I can't think of anything more to say about this. STUPID.

2006 election (4, Interesting)

Bananatree3 (872975) | more than 8 years ago | (#13984793)

Just wait till 2006 when the Kansas State Board of Education will have to face the voters on this issue.

Re:2006 election (5, Insightful)

WhiteBandit (185659) | more than 8 years ago | (#13984825)

Just wait till 2006 when the Kansas State Board of Education will have to face the voters on this issue.

Oh goody. So then the 4 people who voted against it will be voted out of office, further solidifying this teaching policy.

Re:2006 election (5, Insightful)

Teckla (630646) | more than 8 years ago | (#13984871)

Just wait till 2006 when the Kansas State Board of Education will have to face the voters on this issue.

Yeah, just like George W. Bush had to "face the voters" after his abysmal first term and after starting the debacle in Iraq. The same man who considers Intelligent Design a theory as scientifically as valid as Evolution. Who has publically stated his support for teaching "the other side" (Intelligent Design).

In case you hadn't noticed, Americans are becoming less and less intelligent as the years go by.

And now, I must suffer getting voted into oblivion by a million neo-cons. Goodbye, karma.

redefined science? (5, Insightful)

GodHammre (730029) | more than 8 years ago | (#13984794)

I find it rather humorous that you can redefine science based on the word of some ignorant administration officials. Their definition brings voodoo, astrology, and hollywood into the realm of science.

Oddest thing. (1)

Anonymous Coward | more than 8 years ago | (#13984797)

Looking just across a Kansas state line, all I see is a barren wasteland.

So, does anyone have some valid criticisms about evolution that aren't fallacious arguments?

Hey Kansas! (5, Funny)

Anonymous Coward | more than 8 years ago | (#13984798)

We're becoming a laughingstock of not only the nation, but of the world, and I hate that


-- The World

Thank God (5, Funny)

MarcusX (929644) | more than 8 years ago | (#13984801)

Thank God we'd never elect a fundamentalist like this to a high government office; the do enough damage in the schoo.... fuck.

Schools... (5, Insightful)

Poromenos1 (830658) | more than 8 years ago | (#13984803)

I think it is quite wrong to teach ID in schools, not because it's a weird theory but because children in school have learned to believe everything they are taught (I know I was) and don't have the critical thinking required to question those things and decide on their own (that comes later, about at the end of highschool/beginning of college). I remember some pretty outrageous things teachers told us (they obviously didn't know any better) that I believed until much later, and it's a sad realisation when you think that if something like this is false, everything else could be, as well.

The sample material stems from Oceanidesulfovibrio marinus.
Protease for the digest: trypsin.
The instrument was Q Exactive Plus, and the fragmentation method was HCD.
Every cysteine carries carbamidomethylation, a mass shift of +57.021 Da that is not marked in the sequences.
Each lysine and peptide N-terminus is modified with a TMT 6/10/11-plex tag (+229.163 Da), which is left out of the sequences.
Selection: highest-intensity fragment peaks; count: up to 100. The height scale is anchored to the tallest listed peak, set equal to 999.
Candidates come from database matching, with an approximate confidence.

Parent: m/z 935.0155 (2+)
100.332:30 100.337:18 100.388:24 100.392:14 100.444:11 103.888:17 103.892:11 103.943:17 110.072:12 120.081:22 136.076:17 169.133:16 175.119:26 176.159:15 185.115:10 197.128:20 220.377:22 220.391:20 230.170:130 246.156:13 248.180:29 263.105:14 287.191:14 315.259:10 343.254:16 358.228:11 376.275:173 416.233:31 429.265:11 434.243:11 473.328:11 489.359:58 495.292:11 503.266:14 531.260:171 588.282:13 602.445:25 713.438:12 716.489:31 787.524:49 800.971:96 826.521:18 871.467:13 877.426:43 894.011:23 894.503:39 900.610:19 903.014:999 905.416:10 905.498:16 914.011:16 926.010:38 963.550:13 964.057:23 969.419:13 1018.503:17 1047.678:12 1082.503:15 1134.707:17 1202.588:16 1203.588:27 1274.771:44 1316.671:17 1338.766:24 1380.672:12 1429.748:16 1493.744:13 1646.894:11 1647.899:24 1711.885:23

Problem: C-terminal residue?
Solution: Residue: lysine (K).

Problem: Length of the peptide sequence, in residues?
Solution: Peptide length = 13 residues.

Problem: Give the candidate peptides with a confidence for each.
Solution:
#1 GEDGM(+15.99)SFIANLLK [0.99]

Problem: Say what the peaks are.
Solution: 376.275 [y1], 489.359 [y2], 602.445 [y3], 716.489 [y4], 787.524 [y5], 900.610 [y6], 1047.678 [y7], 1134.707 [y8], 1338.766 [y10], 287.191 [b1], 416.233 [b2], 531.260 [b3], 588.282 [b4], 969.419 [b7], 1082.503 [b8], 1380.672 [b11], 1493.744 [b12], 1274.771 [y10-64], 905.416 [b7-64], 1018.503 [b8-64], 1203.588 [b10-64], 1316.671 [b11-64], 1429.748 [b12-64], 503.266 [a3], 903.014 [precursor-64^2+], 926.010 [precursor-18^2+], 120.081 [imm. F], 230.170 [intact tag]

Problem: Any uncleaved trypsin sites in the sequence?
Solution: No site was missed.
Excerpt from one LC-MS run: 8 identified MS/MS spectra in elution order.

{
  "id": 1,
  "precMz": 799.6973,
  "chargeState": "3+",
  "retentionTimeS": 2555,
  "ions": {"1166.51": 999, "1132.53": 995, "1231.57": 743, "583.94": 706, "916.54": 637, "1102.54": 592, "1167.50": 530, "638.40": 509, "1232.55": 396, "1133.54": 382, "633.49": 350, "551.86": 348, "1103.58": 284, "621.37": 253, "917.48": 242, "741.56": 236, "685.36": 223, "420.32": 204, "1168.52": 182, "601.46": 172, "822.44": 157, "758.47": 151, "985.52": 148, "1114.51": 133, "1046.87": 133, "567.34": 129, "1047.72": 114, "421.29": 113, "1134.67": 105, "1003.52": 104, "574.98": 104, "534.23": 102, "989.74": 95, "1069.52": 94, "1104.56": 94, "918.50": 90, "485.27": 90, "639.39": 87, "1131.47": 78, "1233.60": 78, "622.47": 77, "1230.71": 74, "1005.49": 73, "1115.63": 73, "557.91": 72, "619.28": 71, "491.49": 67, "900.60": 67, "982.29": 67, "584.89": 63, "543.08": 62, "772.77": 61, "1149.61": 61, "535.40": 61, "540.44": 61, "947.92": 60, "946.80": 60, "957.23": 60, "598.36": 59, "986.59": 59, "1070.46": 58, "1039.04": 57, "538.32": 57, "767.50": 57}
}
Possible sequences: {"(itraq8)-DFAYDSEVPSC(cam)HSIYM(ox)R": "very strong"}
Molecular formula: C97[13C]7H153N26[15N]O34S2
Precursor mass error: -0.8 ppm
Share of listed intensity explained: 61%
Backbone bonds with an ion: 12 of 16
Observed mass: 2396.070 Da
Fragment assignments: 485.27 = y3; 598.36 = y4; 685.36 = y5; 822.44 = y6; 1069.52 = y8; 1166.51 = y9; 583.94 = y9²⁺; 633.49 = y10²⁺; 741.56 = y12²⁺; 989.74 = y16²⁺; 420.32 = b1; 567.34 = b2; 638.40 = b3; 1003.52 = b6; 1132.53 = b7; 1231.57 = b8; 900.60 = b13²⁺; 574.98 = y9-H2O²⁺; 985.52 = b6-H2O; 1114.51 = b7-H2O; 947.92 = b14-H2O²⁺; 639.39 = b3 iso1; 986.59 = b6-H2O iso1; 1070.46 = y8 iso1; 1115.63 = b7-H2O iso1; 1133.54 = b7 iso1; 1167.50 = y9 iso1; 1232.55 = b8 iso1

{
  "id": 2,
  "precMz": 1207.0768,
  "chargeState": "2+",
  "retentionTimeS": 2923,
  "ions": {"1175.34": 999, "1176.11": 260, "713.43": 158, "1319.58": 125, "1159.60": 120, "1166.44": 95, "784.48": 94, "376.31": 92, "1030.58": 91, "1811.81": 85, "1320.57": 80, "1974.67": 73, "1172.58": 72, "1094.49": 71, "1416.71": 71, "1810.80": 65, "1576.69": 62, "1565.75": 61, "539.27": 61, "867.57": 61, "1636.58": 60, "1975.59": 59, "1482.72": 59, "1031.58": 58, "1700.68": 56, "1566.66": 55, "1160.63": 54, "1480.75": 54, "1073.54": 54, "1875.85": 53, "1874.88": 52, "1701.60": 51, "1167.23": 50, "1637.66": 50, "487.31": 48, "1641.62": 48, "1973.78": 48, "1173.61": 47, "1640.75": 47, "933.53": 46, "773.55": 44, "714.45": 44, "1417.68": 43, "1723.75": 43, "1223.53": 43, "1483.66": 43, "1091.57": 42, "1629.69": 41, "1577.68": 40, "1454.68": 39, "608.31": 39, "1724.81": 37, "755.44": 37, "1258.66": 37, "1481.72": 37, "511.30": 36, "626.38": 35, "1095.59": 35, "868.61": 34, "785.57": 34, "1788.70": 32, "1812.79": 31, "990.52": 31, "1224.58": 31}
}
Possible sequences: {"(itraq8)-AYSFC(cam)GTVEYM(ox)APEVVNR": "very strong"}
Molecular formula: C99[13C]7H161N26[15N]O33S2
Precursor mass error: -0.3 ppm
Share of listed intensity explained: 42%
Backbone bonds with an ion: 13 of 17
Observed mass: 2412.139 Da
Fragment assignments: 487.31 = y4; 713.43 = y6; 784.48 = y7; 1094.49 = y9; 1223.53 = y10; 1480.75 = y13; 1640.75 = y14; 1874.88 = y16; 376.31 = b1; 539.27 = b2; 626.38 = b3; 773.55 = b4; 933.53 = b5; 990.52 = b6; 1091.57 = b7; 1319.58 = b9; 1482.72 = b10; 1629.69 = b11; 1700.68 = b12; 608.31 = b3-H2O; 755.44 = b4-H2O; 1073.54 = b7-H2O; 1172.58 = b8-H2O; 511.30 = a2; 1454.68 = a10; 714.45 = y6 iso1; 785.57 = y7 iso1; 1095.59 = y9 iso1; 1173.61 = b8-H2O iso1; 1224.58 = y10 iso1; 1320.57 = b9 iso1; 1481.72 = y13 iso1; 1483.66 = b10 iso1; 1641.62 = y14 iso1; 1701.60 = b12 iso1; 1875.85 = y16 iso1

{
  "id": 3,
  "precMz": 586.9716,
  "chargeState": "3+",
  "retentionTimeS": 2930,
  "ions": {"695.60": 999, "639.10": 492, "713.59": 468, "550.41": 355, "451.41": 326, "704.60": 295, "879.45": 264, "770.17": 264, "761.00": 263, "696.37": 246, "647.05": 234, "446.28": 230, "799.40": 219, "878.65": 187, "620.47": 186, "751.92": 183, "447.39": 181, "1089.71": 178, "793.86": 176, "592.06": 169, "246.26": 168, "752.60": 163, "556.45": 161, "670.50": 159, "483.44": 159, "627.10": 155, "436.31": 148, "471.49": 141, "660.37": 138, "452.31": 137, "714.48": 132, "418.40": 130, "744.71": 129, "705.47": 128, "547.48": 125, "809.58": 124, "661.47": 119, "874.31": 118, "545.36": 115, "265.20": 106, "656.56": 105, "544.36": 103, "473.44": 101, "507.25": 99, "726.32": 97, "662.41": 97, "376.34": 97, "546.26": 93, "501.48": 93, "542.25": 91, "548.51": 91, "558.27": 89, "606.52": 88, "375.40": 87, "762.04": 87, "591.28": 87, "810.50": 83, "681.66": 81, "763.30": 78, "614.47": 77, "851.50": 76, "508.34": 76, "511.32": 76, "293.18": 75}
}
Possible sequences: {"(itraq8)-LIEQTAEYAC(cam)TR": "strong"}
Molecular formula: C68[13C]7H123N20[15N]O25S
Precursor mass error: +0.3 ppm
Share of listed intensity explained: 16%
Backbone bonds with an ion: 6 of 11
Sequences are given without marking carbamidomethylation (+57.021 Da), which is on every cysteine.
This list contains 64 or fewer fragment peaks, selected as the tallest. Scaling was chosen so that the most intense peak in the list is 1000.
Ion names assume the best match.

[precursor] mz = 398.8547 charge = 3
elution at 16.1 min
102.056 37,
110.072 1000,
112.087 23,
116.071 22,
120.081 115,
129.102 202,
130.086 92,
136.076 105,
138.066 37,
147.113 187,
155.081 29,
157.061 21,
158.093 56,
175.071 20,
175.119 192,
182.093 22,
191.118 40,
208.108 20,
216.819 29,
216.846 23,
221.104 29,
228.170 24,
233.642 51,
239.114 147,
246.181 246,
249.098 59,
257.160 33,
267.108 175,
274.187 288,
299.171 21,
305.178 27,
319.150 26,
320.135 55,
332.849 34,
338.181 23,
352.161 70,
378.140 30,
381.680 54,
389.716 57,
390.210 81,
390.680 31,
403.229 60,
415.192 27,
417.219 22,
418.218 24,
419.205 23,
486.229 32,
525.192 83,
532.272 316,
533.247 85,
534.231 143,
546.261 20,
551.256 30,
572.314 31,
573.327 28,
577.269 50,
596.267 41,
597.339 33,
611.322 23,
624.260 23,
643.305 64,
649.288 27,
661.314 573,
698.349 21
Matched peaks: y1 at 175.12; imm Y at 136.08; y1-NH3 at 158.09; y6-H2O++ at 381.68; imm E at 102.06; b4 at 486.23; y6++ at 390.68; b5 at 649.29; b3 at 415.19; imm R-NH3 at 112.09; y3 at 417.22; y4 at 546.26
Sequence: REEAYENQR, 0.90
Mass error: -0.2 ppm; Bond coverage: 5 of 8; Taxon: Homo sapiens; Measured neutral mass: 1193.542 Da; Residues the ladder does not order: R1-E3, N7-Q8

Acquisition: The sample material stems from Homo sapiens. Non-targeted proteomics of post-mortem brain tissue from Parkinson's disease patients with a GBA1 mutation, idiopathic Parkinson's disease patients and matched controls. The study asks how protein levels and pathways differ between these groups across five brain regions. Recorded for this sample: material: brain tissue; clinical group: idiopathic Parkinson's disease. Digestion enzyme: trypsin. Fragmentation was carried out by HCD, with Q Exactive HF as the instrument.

Re:Schools... (4, Insightful)

hunterx11 (778171) | more than 8 years ago | (#13984869)

Honestly I'd rather have straight Creationism taught in the schools than Intelligent Design. ID is not a "weird theory" but an attempt to subvert the very meaning of theory itself. This is why it is such an important issue: teaching children lies is not the worst you can do, since they can later discover the truth on their own. But if you intentionally cripple their ability to think critically by doing things such as equivocating pseudoscience with science, they can be handicapped permanently.

The Slashdot Headline is WRONG WRONG WRONG!! (-1, Troll)

Anonymous Coward | more than 8 years ago | (#13984804)

If the submitter or the editor had RTFA, you'd easily see they didn't adopt Intelligent Design at all. They adopted more criticisms of evolution and also redefined science so that it wasn't limited to natural explanations.

I don't like this decision, but this story doesn't need slashdot style sensationalism and FUD. You are just distorting the issue further and not making it easier to fight this.

Once again, slashdot fucks up.

Re:The Slashdot Headline is WRONG WRONG WRONG!! (1, Troll)

millennial (830897) | more than 8 years ago | (#13984875)

Mod this 'troll' if you want, but he's right. While the article says it makes things easier for intelligent design's proponents, it doesn't say that the Board has adopted ID. True, the language was drafted by ID proponents, and it did sort of break the concept of science, but TECHNICALLY they didn't say they'd be teaching ID - just that they'd teach things "critical" of evolution.

Arrrrrrrrggggggghhhhhhh (-1, Offtopic)

Anonymous Coward | more than 8 years ago | (#13984805)

My apologies to all thinking Americans.

Get out of the country while you still can.

Re:Arrrrrrrrggggggghhhhhhh (2, Funny)

Kraeloc (869412) | more than 8 years ago | (#13984898)

I'm trying, but plane tickets to Sweden are expensive, and Australia is even more so. Canada's already packed with fleeing hippies, and France would lynch me.

This is truly a sad day.. (4, Insightful)

Lucidwray (300955) | more than 8 years ago | (#13984808)

I have to say that this is truly sad for the students of Kansas. Not only do they have to waste time learning something as stupid as Intelligent Design, but as they move on into College, they will now be the laughing stock of their class...